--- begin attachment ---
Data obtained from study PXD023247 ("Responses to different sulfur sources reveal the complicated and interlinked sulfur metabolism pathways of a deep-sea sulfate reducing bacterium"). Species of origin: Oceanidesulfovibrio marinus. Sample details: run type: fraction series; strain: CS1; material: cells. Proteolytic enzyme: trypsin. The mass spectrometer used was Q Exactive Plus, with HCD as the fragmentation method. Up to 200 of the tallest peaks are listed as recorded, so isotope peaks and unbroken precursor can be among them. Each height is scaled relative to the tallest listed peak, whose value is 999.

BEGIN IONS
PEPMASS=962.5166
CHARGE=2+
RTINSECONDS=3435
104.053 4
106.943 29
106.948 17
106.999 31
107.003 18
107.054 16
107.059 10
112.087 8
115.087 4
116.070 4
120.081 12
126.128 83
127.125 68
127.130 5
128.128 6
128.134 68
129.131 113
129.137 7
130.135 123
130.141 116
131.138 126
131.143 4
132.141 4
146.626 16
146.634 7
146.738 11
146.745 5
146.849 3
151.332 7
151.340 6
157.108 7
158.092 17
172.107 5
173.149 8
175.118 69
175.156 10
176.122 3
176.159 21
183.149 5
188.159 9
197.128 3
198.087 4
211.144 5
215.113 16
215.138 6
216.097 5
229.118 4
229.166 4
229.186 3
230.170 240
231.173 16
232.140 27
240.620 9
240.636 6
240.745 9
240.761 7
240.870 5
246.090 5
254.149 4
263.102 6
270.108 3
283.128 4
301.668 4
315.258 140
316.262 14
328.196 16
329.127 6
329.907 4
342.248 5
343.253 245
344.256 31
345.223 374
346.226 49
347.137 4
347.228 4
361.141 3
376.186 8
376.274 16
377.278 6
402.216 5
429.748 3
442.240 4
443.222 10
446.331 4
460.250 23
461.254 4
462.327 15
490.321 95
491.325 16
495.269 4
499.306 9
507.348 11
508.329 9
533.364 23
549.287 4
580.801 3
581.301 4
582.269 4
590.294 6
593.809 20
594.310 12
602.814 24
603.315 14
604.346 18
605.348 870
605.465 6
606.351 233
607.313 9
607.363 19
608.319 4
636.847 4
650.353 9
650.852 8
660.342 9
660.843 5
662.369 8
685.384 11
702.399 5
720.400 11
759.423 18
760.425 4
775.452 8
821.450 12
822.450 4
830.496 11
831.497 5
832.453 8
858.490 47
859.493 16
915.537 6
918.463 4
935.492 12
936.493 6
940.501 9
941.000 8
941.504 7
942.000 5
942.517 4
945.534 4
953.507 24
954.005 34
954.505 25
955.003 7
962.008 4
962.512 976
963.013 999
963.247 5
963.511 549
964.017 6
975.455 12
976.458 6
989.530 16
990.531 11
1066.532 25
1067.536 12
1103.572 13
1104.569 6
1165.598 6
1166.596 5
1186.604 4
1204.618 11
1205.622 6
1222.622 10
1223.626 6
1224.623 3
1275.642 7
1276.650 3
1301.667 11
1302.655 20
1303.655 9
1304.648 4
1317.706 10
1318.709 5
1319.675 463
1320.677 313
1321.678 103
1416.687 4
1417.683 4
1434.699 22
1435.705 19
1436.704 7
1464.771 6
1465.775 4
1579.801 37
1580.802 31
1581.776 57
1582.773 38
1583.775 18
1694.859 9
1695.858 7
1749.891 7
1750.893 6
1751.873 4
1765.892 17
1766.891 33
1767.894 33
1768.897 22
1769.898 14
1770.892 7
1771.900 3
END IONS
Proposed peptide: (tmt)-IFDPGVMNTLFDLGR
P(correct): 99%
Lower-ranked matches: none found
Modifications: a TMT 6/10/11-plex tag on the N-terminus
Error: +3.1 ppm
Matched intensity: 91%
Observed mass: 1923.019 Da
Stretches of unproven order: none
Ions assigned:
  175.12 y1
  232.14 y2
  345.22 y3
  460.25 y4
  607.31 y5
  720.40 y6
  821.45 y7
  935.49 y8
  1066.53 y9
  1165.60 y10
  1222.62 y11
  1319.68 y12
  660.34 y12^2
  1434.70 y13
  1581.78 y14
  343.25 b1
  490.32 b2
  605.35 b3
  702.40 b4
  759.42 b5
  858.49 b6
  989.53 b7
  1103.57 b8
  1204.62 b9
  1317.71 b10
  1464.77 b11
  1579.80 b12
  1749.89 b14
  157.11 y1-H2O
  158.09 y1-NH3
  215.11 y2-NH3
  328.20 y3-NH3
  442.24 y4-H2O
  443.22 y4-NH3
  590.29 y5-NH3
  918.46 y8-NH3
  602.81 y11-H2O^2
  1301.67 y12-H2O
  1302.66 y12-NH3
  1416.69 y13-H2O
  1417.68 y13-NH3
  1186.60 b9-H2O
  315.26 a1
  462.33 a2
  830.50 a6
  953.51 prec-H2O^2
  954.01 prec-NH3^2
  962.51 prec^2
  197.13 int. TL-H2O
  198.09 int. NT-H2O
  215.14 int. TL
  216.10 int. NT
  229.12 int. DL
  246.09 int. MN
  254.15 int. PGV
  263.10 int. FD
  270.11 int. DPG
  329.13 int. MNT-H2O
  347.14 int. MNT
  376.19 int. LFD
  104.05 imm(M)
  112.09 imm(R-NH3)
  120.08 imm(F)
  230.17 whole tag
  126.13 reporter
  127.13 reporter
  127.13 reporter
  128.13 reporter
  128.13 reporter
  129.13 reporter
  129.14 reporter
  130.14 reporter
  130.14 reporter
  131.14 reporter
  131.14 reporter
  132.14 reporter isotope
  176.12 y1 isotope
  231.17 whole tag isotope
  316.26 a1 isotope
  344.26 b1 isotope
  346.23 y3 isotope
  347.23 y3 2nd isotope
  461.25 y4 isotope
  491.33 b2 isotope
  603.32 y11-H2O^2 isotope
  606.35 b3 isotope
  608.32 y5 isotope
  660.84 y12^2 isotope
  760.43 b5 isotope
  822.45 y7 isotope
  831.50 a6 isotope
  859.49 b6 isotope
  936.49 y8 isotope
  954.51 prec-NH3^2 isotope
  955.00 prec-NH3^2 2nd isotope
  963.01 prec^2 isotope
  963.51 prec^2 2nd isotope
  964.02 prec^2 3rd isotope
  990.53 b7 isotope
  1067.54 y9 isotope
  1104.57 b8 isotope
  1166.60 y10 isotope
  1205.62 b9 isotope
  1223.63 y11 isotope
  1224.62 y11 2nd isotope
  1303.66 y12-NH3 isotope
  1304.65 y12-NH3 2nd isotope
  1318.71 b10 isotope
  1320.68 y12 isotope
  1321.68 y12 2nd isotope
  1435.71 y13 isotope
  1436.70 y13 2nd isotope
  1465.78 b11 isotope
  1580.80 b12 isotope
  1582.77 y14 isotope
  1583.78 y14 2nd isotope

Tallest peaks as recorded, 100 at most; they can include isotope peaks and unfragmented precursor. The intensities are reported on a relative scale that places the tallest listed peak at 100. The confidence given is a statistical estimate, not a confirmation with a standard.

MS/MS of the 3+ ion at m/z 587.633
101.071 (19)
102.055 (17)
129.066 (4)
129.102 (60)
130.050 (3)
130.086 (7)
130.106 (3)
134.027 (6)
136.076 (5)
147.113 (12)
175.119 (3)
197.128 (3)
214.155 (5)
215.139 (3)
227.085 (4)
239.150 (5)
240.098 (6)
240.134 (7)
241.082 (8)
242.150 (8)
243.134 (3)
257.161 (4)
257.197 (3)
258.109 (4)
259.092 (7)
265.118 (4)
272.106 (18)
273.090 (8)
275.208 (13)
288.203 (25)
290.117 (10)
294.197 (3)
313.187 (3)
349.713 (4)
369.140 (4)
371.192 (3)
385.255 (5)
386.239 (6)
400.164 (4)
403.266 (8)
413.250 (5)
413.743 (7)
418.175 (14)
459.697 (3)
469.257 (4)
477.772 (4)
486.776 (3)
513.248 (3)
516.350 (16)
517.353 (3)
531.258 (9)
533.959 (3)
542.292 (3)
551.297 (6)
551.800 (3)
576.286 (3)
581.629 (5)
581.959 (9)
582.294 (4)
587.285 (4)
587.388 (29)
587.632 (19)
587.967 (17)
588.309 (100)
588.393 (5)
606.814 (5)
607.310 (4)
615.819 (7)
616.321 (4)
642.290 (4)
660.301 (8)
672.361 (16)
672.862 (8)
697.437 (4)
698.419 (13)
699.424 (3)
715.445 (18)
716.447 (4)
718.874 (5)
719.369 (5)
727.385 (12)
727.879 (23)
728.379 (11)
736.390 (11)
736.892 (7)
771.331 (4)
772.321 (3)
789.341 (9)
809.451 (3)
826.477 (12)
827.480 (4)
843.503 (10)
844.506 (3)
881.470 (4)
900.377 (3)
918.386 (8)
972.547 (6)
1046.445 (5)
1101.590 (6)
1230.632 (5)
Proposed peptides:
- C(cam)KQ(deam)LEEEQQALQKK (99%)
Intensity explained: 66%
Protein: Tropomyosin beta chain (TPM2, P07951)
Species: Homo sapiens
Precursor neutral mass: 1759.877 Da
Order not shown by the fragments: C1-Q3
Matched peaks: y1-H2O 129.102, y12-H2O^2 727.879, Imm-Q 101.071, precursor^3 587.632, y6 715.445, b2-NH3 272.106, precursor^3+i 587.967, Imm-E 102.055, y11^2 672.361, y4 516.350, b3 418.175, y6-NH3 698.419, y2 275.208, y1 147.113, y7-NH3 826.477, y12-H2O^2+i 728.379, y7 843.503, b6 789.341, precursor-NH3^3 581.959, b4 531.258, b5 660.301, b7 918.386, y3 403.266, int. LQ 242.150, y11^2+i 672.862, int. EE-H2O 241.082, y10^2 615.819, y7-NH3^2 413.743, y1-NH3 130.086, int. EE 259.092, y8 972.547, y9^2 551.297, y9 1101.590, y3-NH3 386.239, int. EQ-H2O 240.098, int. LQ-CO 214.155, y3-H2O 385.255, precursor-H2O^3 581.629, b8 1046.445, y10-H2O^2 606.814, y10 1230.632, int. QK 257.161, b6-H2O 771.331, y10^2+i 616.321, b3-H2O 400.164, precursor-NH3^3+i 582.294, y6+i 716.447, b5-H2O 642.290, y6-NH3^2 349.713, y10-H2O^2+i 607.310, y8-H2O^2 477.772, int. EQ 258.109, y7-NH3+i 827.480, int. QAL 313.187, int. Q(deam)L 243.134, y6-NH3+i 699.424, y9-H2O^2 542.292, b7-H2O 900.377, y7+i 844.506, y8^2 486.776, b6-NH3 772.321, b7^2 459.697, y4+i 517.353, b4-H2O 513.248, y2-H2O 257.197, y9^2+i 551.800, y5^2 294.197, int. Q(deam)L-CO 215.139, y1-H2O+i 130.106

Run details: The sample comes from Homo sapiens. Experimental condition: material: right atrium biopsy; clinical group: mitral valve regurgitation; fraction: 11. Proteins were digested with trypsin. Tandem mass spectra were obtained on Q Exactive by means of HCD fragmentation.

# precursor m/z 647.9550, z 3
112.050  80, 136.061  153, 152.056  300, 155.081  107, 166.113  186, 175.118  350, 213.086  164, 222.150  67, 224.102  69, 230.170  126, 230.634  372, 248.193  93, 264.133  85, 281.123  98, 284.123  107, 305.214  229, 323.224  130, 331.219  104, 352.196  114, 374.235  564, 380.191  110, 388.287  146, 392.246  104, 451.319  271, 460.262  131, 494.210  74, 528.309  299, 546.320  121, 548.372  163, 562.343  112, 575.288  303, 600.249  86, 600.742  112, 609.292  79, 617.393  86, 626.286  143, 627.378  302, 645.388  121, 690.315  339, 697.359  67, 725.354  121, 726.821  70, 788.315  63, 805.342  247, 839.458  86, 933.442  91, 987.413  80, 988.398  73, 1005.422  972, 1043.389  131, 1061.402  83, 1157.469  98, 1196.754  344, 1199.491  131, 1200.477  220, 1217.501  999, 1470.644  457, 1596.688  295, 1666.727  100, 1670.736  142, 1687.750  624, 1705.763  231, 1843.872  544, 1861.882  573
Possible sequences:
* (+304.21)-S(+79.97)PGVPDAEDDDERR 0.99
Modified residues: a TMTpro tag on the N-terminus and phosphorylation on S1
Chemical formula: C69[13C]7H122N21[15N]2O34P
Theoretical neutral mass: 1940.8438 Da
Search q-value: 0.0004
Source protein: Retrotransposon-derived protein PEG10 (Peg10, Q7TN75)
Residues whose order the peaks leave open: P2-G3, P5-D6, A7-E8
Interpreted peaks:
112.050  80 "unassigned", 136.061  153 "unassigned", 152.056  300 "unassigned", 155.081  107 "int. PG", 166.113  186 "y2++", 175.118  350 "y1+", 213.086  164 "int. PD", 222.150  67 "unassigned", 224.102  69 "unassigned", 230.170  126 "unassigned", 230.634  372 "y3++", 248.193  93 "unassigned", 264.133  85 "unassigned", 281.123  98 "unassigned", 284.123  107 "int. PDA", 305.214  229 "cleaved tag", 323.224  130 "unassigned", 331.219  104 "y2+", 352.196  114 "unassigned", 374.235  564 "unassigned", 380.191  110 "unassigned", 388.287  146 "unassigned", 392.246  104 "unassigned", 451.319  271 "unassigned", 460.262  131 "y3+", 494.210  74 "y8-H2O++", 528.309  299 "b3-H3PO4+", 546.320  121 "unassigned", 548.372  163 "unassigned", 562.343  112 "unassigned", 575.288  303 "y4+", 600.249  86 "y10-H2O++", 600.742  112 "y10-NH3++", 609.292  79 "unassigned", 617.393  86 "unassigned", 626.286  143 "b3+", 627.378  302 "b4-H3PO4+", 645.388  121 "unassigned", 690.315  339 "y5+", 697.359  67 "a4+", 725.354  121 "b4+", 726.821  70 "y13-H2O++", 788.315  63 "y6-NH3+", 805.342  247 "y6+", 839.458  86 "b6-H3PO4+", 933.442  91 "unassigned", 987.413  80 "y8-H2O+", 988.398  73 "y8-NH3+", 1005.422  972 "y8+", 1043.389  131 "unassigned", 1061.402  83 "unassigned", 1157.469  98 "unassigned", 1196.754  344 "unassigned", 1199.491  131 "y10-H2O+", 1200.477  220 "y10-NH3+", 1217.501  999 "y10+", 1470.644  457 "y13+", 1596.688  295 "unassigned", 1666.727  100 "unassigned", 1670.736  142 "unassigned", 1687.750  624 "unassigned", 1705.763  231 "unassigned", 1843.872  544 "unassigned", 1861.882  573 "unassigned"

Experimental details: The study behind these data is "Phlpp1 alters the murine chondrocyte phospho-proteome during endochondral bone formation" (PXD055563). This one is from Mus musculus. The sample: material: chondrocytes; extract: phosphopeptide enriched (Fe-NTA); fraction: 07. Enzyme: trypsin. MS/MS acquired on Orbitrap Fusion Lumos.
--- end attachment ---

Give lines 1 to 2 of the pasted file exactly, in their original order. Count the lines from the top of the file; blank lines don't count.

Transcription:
Data obtained from study PXD023247 ("Responses to different sulfur sources reveal the complicated and interlinked sulfur metabolism pathways of a deep-sea sulfate reducing bacterium"). Species of origin: Oceanidesulfovibrio marinus. Sample details: run type: fraction series; strain: CS1; material: cells. Proteolytic enzyme: trypsin. The mass spectrometer used was Q Exactive Plus, with HCD as the fragmentation method. Up to 200 of the tallest peaks are listed as recorded, so isotope peaks and unbroken precursor can be among them. Each height is scaled relative to the tallest listed peak, whose value is 999.

BEGIN IONS